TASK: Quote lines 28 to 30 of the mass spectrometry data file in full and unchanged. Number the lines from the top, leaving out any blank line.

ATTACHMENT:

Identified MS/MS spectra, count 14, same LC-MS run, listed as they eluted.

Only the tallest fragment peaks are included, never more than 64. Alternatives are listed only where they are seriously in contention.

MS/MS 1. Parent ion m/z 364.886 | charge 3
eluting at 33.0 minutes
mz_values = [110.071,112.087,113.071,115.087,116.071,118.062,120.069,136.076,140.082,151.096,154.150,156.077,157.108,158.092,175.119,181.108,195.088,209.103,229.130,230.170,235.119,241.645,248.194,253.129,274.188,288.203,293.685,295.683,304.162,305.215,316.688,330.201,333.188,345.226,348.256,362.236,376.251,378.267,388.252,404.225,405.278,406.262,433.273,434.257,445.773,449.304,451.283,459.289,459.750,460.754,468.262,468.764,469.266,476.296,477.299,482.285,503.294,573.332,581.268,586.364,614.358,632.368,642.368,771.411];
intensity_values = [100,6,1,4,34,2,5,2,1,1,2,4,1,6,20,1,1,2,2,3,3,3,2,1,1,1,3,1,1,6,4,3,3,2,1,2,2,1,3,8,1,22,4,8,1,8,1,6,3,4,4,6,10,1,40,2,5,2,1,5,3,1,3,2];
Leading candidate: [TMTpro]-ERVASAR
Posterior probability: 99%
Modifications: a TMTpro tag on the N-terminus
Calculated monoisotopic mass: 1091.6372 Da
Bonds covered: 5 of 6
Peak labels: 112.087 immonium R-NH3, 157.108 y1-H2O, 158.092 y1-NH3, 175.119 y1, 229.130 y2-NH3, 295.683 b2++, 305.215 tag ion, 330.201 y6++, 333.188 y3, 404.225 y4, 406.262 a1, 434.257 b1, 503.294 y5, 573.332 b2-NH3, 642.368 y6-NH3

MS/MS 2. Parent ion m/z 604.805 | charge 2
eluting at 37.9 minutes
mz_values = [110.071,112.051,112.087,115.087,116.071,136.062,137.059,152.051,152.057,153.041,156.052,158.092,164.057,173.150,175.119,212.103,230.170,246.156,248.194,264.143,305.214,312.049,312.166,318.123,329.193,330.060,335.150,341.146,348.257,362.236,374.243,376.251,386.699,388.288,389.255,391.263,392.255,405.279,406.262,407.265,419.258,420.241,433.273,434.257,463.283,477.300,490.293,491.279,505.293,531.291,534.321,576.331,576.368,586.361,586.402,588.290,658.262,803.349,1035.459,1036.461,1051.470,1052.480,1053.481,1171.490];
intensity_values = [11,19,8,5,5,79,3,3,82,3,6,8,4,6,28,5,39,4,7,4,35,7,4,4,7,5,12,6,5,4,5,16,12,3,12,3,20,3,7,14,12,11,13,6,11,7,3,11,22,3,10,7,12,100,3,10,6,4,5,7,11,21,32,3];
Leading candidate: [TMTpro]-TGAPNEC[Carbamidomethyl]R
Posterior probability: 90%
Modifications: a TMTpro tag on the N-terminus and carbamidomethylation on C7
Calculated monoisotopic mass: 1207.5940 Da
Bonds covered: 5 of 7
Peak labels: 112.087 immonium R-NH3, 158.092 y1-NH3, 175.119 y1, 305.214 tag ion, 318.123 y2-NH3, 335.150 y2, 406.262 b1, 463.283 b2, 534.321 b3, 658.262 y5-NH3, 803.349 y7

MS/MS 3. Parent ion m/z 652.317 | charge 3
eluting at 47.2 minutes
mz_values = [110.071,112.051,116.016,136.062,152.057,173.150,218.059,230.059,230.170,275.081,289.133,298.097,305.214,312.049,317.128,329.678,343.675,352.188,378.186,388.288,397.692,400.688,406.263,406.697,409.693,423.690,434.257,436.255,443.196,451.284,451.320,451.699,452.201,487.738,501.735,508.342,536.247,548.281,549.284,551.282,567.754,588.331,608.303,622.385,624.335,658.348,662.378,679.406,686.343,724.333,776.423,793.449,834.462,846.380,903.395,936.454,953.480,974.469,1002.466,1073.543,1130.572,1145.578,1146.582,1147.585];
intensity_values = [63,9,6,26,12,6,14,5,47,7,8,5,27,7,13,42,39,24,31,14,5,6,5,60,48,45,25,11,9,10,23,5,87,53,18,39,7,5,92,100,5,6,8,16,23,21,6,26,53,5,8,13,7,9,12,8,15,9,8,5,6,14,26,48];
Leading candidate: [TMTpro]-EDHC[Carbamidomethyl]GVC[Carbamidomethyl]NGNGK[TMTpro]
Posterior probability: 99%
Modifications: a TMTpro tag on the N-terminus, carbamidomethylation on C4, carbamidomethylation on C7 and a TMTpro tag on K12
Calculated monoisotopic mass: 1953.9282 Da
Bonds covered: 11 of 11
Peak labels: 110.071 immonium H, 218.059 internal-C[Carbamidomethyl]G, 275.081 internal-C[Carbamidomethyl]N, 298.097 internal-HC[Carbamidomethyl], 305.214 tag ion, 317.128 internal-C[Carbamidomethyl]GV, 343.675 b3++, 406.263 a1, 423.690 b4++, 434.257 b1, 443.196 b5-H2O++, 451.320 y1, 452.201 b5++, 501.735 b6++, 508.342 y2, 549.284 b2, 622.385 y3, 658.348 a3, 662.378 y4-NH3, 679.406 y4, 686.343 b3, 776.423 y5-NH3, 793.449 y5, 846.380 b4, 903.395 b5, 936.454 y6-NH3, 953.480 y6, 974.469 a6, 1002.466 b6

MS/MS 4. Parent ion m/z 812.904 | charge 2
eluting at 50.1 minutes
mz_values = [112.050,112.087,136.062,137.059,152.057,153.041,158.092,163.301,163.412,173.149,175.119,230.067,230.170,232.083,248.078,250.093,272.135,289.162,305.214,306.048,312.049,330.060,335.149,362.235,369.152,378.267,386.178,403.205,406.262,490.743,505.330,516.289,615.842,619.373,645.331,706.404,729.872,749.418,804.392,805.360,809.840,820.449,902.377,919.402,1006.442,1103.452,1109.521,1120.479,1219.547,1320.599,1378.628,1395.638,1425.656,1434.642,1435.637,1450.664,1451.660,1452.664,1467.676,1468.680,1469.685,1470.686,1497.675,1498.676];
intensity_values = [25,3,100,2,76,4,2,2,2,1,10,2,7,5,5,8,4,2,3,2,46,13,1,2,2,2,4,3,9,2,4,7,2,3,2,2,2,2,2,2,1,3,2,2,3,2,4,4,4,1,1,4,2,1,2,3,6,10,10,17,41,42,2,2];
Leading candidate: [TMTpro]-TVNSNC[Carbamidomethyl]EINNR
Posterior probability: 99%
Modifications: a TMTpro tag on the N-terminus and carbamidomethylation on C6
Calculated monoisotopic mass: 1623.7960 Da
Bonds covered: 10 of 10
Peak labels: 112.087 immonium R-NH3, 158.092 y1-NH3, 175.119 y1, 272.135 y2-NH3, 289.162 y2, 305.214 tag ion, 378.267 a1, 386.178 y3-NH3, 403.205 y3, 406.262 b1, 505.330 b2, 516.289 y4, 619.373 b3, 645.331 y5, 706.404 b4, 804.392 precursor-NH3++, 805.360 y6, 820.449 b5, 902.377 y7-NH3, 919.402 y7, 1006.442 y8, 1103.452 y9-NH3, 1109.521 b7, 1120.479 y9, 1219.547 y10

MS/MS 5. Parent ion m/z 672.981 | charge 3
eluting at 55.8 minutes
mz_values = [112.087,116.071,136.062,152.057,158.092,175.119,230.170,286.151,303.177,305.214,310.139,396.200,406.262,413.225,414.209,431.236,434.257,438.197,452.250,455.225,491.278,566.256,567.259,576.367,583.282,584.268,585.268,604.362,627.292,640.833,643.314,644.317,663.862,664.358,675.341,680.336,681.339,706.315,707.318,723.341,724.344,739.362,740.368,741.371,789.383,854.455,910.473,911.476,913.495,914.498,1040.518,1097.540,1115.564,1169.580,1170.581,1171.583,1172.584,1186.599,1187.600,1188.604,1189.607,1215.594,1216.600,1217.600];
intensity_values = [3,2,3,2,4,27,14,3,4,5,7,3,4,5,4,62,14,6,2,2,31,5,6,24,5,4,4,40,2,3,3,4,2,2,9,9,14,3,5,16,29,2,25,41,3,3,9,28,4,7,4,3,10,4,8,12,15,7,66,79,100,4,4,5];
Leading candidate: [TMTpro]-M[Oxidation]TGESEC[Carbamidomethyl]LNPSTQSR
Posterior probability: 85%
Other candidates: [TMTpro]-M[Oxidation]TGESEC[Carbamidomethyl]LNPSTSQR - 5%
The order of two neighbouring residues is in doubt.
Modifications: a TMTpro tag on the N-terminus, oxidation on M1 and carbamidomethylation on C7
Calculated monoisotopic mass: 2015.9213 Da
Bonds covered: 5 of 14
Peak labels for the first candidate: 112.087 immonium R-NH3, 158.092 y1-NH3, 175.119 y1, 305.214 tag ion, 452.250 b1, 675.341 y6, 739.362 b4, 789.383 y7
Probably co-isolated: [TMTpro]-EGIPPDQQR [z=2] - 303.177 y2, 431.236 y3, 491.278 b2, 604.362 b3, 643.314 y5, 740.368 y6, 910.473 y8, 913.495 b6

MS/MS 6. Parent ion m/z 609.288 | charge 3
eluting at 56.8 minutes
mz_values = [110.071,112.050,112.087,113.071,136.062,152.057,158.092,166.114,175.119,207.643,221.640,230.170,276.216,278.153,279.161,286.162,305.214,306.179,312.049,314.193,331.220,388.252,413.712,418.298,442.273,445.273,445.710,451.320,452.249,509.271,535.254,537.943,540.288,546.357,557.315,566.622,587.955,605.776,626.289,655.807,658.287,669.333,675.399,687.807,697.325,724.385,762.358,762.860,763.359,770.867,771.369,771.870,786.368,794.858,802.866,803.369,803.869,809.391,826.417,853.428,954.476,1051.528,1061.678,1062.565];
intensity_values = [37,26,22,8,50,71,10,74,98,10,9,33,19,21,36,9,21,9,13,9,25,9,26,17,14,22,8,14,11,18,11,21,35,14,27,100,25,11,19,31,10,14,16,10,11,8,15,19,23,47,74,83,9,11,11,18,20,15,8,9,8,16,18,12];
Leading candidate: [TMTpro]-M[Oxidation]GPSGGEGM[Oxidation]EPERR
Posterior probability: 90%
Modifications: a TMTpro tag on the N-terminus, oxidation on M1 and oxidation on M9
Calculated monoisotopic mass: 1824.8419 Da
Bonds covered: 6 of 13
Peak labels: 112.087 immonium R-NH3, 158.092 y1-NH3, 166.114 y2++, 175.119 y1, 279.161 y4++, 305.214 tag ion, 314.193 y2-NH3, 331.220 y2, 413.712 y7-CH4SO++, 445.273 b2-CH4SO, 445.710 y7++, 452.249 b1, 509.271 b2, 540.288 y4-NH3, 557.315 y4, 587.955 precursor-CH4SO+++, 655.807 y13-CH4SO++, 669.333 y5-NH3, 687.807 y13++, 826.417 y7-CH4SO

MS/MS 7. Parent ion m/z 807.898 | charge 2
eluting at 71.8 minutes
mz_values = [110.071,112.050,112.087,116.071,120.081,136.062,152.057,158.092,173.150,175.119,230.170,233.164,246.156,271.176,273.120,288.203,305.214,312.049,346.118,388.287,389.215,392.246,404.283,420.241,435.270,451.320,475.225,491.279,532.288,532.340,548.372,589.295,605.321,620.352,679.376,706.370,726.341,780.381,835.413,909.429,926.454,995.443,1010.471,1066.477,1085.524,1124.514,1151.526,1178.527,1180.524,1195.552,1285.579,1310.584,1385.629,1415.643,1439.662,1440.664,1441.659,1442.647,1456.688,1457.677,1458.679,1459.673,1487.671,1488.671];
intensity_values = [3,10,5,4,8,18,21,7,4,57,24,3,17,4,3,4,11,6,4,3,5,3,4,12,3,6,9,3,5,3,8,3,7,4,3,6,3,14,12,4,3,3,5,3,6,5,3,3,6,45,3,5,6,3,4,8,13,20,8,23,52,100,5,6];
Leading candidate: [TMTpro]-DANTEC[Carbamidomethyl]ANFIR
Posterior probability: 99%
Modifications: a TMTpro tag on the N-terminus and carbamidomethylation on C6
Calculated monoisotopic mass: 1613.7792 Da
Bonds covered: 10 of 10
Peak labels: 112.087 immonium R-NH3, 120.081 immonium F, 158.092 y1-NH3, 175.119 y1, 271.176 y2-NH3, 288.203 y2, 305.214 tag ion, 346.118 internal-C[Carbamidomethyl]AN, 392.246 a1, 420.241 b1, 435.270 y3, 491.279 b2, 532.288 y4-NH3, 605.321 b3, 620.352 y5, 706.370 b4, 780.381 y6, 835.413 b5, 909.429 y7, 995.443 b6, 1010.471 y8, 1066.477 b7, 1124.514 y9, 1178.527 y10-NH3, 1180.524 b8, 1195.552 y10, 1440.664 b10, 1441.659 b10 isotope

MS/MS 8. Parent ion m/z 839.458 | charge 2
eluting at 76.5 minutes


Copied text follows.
Posterior probability: 99%
Modifications: a TMTpro tag on the N-terminus, carbamidomethylation on C4, carbamidomethylation on C7 and a TMTpro tag on K12
Calculated monoisotopic mass: 1953.9282 Da